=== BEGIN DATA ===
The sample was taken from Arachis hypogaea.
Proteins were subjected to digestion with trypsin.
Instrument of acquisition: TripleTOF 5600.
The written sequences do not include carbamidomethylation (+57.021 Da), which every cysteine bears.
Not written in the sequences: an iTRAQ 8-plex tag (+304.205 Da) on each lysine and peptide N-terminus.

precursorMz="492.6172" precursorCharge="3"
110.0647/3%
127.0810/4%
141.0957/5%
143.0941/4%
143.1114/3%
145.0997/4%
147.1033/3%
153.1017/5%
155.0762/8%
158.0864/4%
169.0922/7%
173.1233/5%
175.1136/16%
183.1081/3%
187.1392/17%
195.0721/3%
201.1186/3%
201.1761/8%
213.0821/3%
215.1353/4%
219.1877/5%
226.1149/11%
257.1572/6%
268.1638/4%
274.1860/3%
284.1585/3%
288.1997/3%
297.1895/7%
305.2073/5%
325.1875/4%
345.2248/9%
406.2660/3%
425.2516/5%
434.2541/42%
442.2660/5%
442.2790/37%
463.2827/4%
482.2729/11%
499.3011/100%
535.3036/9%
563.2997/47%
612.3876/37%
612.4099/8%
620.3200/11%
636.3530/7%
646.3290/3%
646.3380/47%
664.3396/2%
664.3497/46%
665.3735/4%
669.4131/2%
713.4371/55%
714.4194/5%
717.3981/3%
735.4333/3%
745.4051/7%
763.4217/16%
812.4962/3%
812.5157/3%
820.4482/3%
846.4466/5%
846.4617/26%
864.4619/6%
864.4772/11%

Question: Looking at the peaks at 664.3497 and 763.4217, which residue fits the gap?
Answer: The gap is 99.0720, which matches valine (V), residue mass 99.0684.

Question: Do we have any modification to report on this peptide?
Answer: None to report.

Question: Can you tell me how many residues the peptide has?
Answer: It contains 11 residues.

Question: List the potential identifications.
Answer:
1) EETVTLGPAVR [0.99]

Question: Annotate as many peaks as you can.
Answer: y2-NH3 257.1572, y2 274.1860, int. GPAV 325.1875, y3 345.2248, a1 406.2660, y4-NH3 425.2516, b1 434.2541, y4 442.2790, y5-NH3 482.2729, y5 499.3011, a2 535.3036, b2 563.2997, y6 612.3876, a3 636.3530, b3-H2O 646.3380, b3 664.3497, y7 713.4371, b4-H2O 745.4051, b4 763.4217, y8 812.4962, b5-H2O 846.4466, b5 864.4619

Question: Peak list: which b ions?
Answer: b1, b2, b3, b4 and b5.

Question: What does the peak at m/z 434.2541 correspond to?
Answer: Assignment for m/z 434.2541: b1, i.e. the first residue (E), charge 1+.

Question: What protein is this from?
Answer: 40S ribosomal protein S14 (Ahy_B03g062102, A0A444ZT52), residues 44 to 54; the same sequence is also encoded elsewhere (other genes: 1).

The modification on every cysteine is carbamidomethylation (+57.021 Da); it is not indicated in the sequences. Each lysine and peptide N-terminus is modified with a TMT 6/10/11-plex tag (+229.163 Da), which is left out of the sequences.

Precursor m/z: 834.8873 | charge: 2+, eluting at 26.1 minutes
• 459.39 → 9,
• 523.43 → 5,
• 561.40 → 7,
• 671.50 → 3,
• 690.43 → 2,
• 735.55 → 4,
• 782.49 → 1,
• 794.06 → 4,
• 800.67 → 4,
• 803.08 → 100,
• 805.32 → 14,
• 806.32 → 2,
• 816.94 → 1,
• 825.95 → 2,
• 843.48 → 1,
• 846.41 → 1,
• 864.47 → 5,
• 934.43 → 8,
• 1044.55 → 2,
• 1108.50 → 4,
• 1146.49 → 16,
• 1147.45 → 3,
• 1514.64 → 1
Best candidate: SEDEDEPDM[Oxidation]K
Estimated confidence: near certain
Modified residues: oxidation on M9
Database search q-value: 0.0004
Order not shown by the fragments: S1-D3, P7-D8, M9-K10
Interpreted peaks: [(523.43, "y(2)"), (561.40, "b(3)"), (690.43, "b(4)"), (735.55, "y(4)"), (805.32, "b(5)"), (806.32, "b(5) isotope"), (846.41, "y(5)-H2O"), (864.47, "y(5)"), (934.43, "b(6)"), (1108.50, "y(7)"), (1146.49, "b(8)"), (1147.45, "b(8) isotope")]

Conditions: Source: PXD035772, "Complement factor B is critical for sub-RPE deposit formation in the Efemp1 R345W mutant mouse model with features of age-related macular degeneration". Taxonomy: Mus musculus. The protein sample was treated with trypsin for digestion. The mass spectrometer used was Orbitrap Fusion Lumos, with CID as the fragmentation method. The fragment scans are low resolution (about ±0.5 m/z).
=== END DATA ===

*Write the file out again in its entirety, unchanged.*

The sample was taken from Arachis hypogaea.
Proteins were subjected to digestion with trypsin.
Instrument of acquisition: TripleTOF 5600.
The written sequences do not include carbamidomethylation (+57.021 Da), which every cysteine bears.
Not written in the sequences: an iTRAQ 8-plex tag (+304.205 Da) on each lysine and peptide N-terminus.

precursorMz="492.6172" precursorCharge="3"
110.0647/3%
127.0810/4%
141.0957/5%
143.0941/4%
143.1114/3%
145.0997/4%
147.1033/3%
153.1017/5%
155.0762/8%
158.0864/4%
169.0922/7%
173.1233/5%
175.1136/16%
183.1081/3%
187.1392/17%
195.0721/3%
201.1186/3%
201.1761/8%
213.0821/3%
215.1353/4%
219.1877/5%
226.1149/11%
257.1572/6%
268.1638/4%
274.1860/3%
284.1585/3%
288.1997/3%
297.1895/7%
305.2073/5%
325.1875/4%
345.2248/9%
406.2660/3%
425.2516/5%
434.2541/42%
442.2660/5%
442.2790/37%
463.2827/4%
482.2729/11%
499.3011/100%
535.3036/9%
563.2997/47%
612.3876/37%
612.4099/8%
620.3200/11%
636.3530/7%
646.3290/3%
646.3380/47%
664.3396/2%
664.3497/46%
665.3735/4%
669.4131/2%
713.4371/55%
714.4194/5%
717.3981/3%
735.4333/3%
745.4051/7%
763.4217/16%
812.4962/3%
812.5157/3%
820.4482/3%
846.4466/5%
846.4617/26%
864.4619/6%
864.4772/11%

Question: Looking at the peaks at 664.3497 and 763.4217, which residue fits the gap?
Answer: The gap is 99.0720, which matches valine (V), residue mass 99.0684.

Question: Do we have any modification to report on this peptide?
Answer: None to report.

Question: Can you tell me how many residues the peptide has?
Answer: It contains 11 residues.

Question: List the potential identifications.
Answer:
1) EETVTLGPAVR [0.99]

Question: Annotate as many peaks as you can.
Answer: y2-NH3 257.1572, y2 274.1860, int. GPAV 325.1875, y3 345.2248, a1 406.2660, y4-NH3 425.2516, b1 434.2541, y4 442.2790, y5-NH3 482.2729, y5 499.3011, a2 535.3036, b2 563.2997, y6 612.3876, a3 636.3530, b3-H2O 646.3380, b3 664.3497, y7 713.4371, b4-H2O 745.4051, b4 763.4217, y8 812.4962, b5-H2O 846.4466, b5 864.4619

Question: Peak list: which b ions?
Answer: b1, b2, b3, b4 and b5.

Question: What does the peak at m/z 434.2541 correspond to?
Answer: Assignment for m/z 434.2541: b1, i.e. the first residue (E), charge 1+.

Question: What protein is this from?
Answer: 40S ribosomal protein S14 (Ahy_B03g062102, A0A444ZT52), residues 44 to 54; the same sequence is also encoded elsewhere (other genes: 1).

The modification on every cysteine is carbamidomethylation (+57.021 Da); it is not indicated in the sequences. Each lysine and peptide N-terminus is modified with a TMT 6/10/11-plex tag (+229.163 Da), which is left out of the sequences.

Precursor m/z: 834.8873 | charge: 2+, eluting at 26.1 minutes
• 459.39 → 9,
• 523.43 → 5,
• 561.40 → 7,
• 671.50 → 3,
• 690.43 → 2,
• 735.55 → 4,
• 782.49 → 1,
• 794.06 → 4,
• 800.67 → 4,
• 803.08 → 100,
• 805.32 → 14,
• 806.32 → 2,
• 816.94 → 1,
• 825.95 → 2,
• 843.48 → 1,
• 846.41 → 1,
• 864.47 → 5,
• 934.43 → 8,
• 1044.55 → 2,
• 1108.50 → 4,
• 1146.49 → 16,
• 1147.45 → 3,
• 1514.64 → 1
Best candidate: SEDEDEPDM[Oxidation]K
Estimated confidence: near certain
Modified residues: oxidation on M9
Database search q-value: 0.0004
Order not shown by the fragments: S1-D3, P7-D8, M9-K10
Interpreted peaks: [(523.43, "y(2)"), (561.40, "b(3)"), (690.43, "b(4)"), (735.55, "y(4)"), (805.32, "b(5)"), (806.32, "b(5) isotope"), (846.41, "y(5)-H2O"), (864.47, "y(5)"), (934.43, "b(6)"), (1108.50, "y(7)"), (1146.49, "b(8)"), (1147.45, "b(8) isotope")]

Conditions: Source: PXD035772, "Complement factor B is critical for sub-RPE deposit formation in the Efemp1 R345W mutant mouse model with features of age-related macular degeneration". Taxonomy: Mus musculus. The protein sample was treated with trypsin for digestion. The mass spectrometer used was Orbitrap Fusion Lumos, with CID as the fragmentation method. The fragment scans are low resolution (about ±0.5 m/z).